The development of simultaneous resistance to multiple drugs, with varying chemical structures and targets, is a major obstacle to effective cancer therapy [1,2]. Multidrug resistance (MDR) is a kind of acquired resistance of microorganisms and cancer cells to chemotherapic drugs that are characterized by different chemical structures and different mechanisms of action. MDR is the consequence of the overexpression of a variety of proteins that extrude the chemotherapic from the cell, lowering its concentration below the effective one. MDR in cancer treatment is responsible for tens of thousands of deaths per year and can be conferred by a number of transporters that pump drugs out of cells as, for instance, the adenosine triphosphate binding cassette (ABC) pumps. They can translocate a wide variety of substrates, including amino acids, peptides, ions, sugars, toxins, lipids, and drugs, and are implicated in several serious human diseases, including cystic fibrosis (CF) and several disorders of the immune system [3]. The ABC transporter family is a protein superfamily with 49 different members categorized by gene sequence and structural similarities. These ABC transporter families, expressed in various tissues such as the liver, intestine, kidney, and brain, are divided into seven subfamilies (ABCA to ABCG) based on their gene structure, amino acid sequence, domain organization, and phylogenetic analysis. Of these, at least 11 ABC transporters including P-glycoprotein (P-GP/ABCB1), multidrug resistance-associated proteins (MRPs/ABCCs), and breast cancer resistance protein (BCRP/ABCG2) are involved in multidrug resistance (MDR) development [4]. The human 170 kDa P-glycoprotein (P-gp, also referred to as multidrug resistance protein 1, MDR1, or ABCB1 or MDR1), the 190 kDa multidrug resistance-associated protein 1 (MRP1 or ABCC1), and the 70 kDa breast cancer resistance protein (BCRP or ABCG2) can transport diverse classes of amphipathic drug molecules. These three drug transporter pumps work through well-characterized mechanisms of MDR, knowledge of which has been exploited to find a winning approach to contrast the multidrug resistance, which is a significant hurdle in current cancer treatments and antimicrobial therapies. Thus, the inhibition of drug efflux pumps, such as P-gp, MRP1, and BCRP, has been pursued by several researchers. For instance, P-gp inhibition-based strategies for modulating pharmacokinetics of anticancer drugs have been recently reviewed [5]. The use of natural products has been proposed also as an alternative choice for P-gp inhibition [6]. Recently, the ABC superfamily has been classified into distinct types, I-VII, based on their transmembrane domain (TMD) fold [7]. Besides, bacteria can show resistance to one or more classes of antimicrobials and, on this base, they can be classified into: multidrug-resistant bacteria (i.e., resistant to three or more classes of antimicrobials), extensively drug resistant (i.e., resistant to all but one or two classes) or pandrug-resistant (i.e., resistant to all available classes). Antimicrobial resistance (AMR) to antibiotics is a growing global problem [8,9], which led to failure of even the most recent types of effective antibiotics [10] ensuring the need of a new molecule arsenal could no longer be postponed [11]. The ongoing Coronavirus Disease 2019 (COVID-19) pandemic and the lack of an effective therapeutic protocol could further contribute to AMR [12]. Indeed, with the massive, and sometimes inappropriate, use of antibiotics to treat COVID-19 and flu symptoms, AMR threat remains significant [13]. However, the relationship between COVID-19 and AMR is not clear. Guisado-Gil et al. (2020) [14] provided quantitative data about the pandemic effect on antimicrobial consumption, studying the impact of the COVID-19 pandemic in a tertiary care Spanish hospital with an active ongoing antimicrobial stewardship program (ASP). For a 20 week period, they monitored antimicrobial consumption, incidence density, and crude death rate per 1000 occupied bed days of candidemia and multidrug-resistant (MDR) bacterial bloodstream infections (BSI), and found that no change in the global trend of incidence of hospital-acquired candidemia and MDR bacterial BSI was observed (+0.5% weekly; p = 0.816). Tiri et al. (2020) [15] instead verified the bimonthly incidence of Carbapenem-Resistant Klebsiella pneumoniae (CR-Kp) (CRE) colonization patients and the incidence of CRE acquisition in an intensive care unit (ICU) during the period of January 2019 to June 2020. In Italy the infections due to antibiotic-resistant bacteria have largely attributed to CRE. The incidence of CRE acquisition went from 6.7% in 2019 to 50% in March–April 2020, despite the great attention and the training of all staff on infection control measures in the COVID-19 era. Moreover, drug repositioning, which consists of identifying and developing new uses for existing drugs, may represent a valid strategy for overcoming MDR and AMR [16,17]. The use of multi-target drugs with known toxicity profiles also proved to be a promising alternative for the treatment of bacterial infections and cancer [18,19]. Recently, nanomedicine, which represents a promising approach to improving drug efficacy and minimizing adverse effects, also turned out to be very useful in overcoming cancer drug resistance [20,21].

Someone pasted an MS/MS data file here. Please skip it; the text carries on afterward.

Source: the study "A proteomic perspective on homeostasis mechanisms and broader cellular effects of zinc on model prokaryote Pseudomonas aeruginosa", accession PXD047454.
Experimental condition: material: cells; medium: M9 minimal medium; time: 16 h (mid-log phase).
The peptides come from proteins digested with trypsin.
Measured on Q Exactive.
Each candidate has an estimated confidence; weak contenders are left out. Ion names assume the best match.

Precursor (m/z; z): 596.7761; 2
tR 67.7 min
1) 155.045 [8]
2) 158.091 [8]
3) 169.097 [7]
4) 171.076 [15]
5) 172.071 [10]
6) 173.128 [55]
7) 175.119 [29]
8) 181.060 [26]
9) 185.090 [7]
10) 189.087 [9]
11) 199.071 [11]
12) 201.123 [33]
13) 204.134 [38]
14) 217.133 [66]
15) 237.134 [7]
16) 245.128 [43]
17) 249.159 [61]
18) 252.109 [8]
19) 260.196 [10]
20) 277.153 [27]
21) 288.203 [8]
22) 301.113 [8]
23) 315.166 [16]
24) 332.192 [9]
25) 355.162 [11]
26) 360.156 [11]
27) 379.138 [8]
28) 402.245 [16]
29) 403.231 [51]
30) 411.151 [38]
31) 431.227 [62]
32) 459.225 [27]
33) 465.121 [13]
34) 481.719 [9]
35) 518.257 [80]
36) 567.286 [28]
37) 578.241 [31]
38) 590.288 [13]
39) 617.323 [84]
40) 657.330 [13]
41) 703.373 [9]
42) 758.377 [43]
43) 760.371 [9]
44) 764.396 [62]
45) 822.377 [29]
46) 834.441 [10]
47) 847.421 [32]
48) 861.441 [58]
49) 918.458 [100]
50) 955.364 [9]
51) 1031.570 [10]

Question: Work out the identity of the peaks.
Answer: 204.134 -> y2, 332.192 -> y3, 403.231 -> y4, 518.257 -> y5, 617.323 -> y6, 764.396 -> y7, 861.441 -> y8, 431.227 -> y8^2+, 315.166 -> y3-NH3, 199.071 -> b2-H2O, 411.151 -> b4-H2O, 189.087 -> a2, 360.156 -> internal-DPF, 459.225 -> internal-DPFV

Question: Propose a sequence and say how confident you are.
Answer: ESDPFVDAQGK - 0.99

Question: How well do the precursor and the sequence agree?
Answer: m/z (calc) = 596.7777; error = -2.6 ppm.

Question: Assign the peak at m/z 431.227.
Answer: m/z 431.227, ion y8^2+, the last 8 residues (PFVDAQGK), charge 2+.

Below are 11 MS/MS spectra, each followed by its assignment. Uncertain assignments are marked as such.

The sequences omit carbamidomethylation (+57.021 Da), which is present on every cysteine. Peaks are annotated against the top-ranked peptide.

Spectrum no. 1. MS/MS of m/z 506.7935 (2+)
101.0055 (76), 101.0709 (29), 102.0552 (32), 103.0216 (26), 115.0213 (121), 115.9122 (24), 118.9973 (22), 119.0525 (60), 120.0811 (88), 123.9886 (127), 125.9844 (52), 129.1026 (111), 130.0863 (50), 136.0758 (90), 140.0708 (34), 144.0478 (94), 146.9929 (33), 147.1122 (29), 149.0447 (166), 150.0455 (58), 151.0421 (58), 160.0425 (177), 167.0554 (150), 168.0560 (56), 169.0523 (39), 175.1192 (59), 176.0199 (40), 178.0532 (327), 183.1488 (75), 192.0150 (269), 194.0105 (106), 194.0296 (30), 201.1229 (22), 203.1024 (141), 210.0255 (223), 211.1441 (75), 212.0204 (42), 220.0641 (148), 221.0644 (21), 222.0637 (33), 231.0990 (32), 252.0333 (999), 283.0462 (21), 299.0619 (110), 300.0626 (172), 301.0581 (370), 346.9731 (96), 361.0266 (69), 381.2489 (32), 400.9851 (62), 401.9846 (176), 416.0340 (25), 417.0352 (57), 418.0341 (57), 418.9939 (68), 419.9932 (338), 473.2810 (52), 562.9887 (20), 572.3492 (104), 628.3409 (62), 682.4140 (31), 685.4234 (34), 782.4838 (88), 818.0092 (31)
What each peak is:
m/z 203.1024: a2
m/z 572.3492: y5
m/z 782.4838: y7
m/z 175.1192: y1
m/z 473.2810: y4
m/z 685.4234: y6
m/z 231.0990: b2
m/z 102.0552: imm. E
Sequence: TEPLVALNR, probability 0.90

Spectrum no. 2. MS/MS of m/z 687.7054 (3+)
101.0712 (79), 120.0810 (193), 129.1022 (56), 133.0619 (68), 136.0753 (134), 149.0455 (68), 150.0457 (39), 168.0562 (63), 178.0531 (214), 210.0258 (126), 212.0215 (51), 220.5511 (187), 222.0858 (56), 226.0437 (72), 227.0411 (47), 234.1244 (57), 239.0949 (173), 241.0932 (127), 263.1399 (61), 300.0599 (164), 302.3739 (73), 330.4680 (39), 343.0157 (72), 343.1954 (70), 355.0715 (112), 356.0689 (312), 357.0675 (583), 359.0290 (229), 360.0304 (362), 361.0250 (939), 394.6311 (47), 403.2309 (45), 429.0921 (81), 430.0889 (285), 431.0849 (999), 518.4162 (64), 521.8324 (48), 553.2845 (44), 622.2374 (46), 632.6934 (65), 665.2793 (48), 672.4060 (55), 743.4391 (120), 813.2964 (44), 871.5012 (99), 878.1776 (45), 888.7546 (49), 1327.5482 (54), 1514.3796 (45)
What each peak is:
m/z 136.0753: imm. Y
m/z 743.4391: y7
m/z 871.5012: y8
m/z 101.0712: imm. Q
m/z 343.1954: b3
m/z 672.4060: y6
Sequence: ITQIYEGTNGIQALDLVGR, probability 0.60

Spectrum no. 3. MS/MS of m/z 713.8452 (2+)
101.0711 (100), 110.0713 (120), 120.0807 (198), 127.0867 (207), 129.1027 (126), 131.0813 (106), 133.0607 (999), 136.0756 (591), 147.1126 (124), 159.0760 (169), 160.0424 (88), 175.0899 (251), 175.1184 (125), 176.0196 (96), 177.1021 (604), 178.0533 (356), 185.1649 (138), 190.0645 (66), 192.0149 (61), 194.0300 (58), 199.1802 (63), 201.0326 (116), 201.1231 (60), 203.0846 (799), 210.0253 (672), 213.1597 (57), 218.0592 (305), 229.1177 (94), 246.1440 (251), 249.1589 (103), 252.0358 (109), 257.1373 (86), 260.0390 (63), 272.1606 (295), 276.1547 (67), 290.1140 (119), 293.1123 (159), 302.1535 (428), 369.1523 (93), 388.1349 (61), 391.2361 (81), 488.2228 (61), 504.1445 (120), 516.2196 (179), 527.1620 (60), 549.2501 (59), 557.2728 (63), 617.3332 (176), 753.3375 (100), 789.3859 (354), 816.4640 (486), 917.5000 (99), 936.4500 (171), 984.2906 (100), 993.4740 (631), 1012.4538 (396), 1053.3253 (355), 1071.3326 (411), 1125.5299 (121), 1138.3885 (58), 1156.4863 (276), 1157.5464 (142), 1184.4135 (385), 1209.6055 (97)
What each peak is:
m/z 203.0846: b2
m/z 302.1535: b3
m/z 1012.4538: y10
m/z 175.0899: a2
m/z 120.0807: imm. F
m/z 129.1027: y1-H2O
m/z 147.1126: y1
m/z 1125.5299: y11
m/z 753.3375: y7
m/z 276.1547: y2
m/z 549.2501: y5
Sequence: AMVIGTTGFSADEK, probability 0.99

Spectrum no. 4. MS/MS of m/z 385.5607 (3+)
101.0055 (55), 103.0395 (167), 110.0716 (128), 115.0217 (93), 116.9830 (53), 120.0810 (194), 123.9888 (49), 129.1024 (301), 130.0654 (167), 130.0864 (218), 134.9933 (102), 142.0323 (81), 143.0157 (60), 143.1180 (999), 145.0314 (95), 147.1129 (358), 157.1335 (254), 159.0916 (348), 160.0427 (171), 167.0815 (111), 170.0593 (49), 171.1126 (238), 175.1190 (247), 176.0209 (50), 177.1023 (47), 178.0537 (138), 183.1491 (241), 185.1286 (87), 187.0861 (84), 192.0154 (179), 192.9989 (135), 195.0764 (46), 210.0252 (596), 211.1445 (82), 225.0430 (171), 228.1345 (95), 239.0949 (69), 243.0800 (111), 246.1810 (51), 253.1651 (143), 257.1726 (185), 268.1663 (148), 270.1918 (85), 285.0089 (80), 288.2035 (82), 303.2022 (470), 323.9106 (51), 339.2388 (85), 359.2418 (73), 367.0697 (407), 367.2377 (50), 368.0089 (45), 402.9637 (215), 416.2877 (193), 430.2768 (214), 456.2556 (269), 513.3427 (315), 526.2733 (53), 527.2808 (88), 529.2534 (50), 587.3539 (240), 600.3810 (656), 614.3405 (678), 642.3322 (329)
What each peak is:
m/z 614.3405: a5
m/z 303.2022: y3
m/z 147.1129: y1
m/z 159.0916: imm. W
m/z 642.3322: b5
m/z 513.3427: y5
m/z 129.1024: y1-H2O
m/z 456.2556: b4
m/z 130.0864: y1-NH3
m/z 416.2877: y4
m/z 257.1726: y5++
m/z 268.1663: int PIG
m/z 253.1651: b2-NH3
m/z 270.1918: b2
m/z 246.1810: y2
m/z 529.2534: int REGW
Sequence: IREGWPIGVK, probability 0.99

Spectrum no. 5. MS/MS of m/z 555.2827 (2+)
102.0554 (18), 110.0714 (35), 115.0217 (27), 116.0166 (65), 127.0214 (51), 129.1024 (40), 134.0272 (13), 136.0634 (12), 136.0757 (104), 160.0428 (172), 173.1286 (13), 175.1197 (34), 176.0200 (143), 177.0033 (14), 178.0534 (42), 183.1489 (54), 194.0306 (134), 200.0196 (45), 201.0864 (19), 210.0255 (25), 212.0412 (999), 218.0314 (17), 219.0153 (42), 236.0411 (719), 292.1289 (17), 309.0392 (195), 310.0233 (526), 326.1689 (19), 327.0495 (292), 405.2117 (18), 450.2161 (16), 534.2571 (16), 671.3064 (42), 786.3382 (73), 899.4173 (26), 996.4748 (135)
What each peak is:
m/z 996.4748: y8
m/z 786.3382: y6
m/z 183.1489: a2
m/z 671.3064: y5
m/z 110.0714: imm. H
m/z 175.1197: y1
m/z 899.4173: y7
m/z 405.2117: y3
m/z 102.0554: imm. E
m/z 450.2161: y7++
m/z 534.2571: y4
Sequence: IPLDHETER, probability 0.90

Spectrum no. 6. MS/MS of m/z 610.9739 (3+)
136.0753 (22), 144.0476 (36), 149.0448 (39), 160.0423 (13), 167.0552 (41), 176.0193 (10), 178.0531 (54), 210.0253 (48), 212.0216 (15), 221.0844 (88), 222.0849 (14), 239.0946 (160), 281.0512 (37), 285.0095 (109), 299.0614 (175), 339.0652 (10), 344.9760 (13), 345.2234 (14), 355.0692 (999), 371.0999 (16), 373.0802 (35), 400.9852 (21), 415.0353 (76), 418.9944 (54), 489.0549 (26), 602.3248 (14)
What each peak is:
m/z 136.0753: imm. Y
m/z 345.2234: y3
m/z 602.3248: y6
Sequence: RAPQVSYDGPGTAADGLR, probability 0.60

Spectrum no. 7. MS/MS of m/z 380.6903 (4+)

2. Efflux Pump System Mechanisms